For years, human rights activists in Senegal and internationally have objected to the phenomenon of “talibes,” or children who ask for alms in order to support their studies with Qur’anic teachers. Opponents of the practice call it child begging, or child exploitation, and charge that talibes often gain little from a relationship that is more economic and predatory than educational or nurturing. Defenders of the system say that it does inculcate spiritual values and that the relationship between children and teachers is not that of prey and predators.
Now the debate is intensifying, because the Senegalese government began cracking down on street begging on August 26th. The AP says this move resulted from US pressure:
Senegal’s penal code outlawed begging years ago, but officials say they recently felt pressure to impose the law because the U.S. has threatened to cut off aid if Senegal does not address human trafficking. Although they say numerous other donor countries as well as the World Bank have also pushed Senegal to address child begging, a letter from the U.S. Embassy made it clear they needed to take action now.
“We are trying to do what our partners have asked us to do — like the U.S.,” said Abdoulaye Ndiaye, the deputy to the ministry of justice, who said the letter explained the economic sanctions the country could face if it fails to address its trafficking problem, which includes child begging.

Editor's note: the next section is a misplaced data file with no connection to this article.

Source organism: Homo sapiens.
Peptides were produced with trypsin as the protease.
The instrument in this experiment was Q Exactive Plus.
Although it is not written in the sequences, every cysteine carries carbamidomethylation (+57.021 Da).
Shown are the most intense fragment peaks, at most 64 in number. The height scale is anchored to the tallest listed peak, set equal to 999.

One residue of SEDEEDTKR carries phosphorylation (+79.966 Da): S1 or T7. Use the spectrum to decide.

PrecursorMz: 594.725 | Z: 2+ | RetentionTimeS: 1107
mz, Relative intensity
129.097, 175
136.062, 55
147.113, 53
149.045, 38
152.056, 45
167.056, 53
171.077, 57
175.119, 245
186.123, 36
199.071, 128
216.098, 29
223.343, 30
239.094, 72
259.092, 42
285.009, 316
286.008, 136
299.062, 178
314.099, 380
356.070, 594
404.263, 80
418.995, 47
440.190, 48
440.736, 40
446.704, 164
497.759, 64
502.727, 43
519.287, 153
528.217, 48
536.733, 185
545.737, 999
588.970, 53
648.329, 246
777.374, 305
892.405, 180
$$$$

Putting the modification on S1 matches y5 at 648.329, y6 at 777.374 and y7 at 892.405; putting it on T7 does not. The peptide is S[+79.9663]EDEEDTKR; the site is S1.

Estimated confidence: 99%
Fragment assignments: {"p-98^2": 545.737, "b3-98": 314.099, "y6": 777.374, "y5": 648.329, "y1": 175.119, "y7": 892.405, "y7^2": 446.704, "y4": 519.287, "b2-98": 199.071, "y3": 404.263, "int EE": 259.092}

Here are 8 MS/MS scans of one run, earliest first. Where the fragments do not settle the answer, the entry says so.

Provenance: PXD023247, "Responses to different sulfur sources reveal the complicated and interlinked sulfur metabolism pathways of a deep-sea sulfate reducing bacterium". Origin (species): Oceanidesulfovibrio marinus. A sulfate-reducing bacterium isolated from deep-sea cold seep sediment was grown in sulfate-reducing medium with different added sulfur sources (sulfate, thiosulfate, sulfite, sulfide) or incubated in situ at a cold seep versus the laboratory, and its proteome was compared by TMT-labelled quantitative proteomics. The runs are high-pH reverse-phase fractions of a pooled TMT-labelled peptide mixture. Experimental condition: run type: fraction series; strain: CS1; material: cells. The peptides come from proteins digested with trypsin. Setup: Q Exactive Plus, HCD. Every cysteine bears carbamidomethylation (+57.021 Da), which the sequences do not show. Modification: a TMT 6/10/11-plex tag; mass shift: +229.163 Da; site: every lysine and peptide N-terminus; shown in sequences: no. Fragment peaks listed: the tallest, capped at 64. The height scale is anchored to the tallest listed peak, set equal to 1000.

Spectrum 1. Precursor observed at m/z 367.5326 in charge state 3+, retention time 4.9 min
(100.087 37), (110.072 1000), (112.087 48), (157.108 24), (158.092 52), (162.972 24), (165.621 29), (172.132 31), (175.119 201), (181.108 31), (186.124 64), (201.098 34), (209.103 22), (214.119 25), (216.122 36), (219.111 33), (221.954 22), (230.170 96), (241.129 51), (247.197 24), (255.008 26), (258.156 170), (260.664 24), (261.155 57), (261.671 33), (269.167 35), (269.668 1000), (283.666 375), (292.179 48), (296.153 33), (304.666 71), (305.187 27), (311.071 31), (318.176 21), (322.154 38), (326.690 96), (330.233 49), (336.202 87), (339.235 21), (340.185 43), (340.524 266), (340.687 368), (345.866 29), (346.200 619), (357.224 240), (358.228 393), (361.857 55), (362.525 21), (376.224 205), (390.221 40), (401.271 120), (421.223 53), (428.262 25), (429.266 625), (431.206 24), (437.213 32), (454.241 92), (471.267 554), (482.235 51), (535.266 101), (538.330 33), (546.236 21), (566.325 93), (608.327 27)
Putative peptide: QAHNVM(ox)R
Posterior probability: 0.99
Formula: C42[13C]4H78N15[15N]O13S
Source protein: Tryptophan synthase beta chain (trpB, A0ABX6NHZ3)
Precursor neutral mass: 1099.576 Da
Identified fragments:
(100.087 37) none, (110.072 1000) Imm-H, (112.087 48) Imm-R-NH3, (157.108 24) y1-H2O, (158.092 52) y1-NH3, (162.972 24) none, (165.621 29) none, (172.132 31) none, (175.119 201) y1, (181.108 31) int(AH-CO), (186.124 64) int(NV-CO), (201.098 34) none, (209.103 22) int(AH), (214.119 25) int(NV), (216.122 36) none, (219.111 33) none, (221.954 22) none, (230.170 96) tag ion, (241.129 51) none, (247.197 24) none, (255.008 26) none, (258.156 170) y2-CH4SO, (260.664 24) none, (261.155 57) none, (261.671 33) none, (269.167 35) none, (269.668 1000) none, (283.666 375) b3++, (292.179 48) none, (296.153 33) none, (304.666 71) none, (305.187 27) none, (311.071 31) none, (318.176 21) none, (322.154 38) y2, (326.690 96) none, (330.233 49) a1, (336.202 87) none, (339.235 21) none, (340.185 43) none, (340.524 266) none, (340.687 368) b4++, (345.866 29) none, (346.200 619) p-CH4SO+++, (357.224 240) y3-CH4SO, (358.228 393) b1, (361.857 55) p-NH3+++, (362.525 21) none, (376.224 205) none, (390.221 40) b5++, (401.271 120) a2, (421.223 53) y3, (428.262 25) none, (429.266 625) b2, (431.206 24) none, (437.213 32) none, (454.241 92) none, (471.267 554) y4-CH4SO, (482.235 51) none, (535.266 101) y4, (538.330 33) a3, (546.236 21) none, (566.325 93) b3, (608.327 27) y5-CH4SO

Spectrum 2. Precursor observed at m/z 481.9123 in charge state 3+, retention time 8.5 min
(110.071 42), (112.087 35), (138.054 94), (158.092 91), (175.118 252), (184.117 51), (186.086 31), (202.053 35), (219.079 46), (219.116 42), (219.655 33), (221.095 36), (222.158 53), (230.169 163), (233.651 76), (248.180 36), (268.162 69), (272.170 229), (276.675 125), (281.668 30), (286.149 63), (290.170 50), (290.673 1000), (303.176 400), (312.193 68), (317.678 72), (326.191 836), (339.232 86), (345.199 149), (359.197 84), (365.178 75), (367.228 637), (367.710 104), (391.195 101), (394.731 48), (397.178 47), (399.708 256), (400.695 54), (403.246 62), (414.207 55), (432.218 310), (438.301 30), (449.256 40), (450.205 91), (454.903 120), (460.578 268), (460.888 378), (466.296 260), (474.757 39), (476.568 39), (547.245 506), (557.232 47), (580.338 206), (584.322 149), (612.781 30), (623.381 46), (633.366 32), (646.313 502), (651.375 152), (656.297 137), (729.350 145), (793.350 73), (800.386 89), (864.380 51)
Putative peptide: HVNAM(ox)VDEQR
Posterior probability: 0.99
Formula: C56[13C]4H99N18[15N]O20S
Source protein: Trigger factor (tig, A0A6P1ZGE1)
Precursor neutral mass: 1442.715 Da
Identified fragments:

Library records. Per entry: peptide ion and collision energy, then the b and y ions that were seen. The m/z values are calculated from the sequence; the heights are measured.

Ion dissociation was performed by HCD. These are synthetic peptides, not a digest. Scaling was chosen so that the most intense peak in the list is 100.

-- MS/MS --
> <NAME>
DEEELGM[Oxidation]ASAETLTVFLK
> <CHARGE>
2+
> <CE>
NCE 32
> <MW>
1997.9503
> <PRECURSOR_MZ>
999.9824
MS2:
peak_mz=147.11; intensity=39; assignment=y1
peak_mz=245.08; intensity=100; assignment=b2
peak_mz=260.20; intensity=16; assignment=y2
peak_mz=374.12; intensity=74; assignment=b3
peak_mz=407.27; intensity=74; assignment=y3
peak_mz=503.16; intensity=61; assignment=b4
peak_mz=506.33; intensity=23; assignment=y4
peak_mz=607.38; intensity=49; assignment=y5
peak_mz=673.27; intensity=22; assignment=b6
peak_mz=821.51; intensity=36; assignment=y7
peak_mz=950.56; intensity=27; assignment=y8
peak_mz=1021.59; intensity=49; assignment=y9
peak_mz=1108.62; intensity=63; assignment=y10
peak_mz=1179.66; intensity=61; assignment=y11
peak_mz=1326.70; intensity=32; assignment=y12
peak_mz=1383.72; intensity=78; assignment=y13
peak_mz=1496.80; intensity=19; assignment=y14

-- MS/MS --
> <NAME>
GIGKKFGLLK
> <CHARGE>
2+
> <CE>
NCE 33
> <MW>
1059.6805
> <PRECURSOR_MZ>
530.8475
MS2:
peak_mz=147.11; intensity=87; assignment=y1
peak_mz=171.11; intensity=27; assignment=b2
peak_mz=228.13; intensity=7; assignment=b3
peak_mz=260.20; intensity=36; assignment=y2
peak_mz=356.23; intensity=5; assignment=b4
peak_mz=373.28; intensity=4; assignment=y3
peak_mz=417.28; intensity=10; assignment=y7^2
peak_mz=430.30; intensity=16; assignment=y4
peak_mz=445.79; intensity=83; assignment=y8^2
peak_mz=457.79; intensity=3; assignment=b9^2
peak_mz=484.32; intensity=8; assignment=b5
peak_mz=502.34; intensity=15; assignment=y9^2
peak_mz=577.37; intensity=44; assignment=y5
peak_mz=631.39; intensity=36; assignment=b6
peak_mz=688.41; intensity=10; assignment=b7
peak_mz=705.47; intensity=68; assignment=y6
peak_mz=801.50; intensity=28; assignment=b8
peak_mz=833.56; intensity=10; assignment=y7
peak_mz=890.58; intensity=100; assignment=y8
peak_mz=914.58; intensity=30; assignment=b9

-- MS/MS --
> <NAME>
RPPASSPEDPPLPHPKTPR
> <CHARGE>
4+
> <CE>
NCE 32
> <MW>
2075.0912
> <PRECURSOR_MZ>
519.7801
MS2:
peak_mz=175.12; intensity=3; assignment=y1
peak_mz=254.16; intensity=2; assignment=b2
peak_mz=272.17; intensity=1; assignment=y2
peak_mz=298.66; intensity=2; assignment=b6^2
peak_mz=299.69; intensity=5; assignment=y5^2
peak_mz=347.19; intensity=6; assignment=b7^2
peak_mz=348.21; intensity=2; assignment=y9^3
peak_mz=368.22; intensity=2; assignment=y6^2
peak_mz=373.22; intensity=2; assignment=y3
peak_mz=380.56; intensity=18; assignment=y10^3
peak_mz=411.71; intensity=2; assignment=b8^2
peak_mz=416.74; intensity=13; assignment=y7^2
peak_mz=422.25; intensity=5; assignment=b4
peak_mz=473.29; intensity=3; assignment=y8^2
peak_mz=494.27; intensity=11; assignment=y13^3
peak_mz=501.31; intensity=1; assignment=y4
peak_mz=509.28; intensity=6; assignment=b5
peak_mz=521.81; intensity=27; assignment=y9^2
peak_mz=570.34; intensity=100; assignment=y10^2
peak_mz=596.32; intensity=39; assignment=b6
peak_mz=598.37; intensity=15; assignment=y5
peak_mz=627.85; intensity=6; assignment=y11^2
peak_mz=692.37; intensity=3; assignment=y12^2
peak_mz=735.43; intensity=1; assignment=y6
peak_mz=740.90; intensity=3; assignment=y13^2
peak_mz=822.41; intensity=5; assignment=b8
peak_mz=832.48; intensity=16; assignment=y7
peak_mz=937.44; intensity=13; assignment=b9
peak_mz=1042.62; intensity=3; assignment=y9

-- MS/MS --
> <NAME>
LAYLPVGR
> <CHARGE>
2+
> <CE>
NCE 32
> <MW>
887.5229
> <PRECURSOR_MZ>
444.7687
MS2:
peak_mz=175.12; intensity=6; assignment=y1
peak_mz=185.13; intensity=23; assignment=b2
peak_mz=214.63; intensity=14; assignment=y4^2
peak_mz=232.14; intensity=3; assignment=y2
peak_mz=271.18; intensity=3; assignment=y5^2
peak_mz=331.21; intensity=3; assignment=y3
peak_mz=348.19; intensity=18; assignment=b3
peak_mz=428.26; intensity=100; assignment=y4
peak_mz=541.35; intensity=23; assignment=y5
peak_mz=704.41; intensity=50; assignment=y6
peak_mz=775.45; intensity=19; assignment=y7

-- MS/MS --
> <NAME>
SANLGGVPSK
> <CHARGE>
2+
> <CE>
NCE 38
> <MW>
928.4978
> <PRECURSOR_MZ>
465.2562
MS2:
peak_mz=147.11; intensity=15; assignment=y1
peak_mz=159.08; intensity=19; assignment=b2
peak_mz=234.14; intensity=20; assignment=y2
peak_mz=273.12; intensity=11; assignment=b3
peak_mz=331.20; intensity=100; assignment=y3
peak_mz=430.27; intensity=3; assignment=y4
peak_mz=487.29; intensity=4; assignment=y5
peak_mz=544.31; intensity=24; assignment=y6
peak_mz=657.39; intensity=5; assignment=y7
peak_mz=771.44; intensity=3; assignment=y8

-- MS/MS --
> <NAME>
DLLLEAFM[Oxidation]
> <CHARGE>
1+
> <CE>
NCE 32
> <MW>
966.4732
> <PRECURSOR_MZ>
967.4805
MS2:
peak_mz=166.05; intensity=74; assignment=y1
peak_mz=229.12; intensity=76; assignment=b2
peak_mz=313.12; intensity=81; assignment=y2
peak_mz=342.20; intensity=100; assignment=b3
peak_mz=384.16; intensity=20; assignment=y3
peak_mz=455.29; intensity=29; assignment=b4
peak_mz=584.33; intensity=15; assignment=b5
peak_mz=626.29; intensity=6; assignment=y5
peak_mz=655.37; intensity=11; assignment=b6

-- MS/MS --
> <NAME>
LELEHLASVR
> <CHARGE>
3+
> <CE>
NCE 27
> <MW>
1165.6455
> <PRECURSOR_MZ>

For the past two years, Senegal has been cited on the U.S. State Department’s trafficking ‘watch list,’ in part because of the number of children forced to beg by religious teachers known as marabouts. If the country is listed for a third consecutive year, the U.S. could halt bilateral aid to Senegal.
In 2009, Senegal received more than $85 million in economic aid from the U.S., according to the U.S. State Department’s website. Senegal is set to start receiving a $540 million aid package through the U.S. Millenium Challenge Corporation. It is unclear what portion of this aid could be cut off as a result of failing to improve the trafficking problem.
U.S. officials say the way to show improvement is not by rounding up beggars but by prosecuting those who force them to beg.
The crackdown quickly met major resistance, with some powerful religious leaders promising to use the issue to unseat President Abdoulaye Wade in the 2012 elections.
The most prominent incident during the crackdown so far has been the arrest of seven Qur’anic teachers, a move that ups the ante for both the government and the religious leaders who oppose the ban.
Leaving aside the moral aspects of the issue, the political aspects carry weight as well. Wade’s regime courted unpopularity through the summer, during the electricity crisis and now with the controversy over the talibes. The religious leaders who believe they can take Wade down may be able to make good on their threat, especially if problems continue to mount in different areas. Though problems like power outages and street begging may not seem related at first, if more and more Senegalese come to see economic and political failure as the common denominator, Wade’s regime may face real trouble.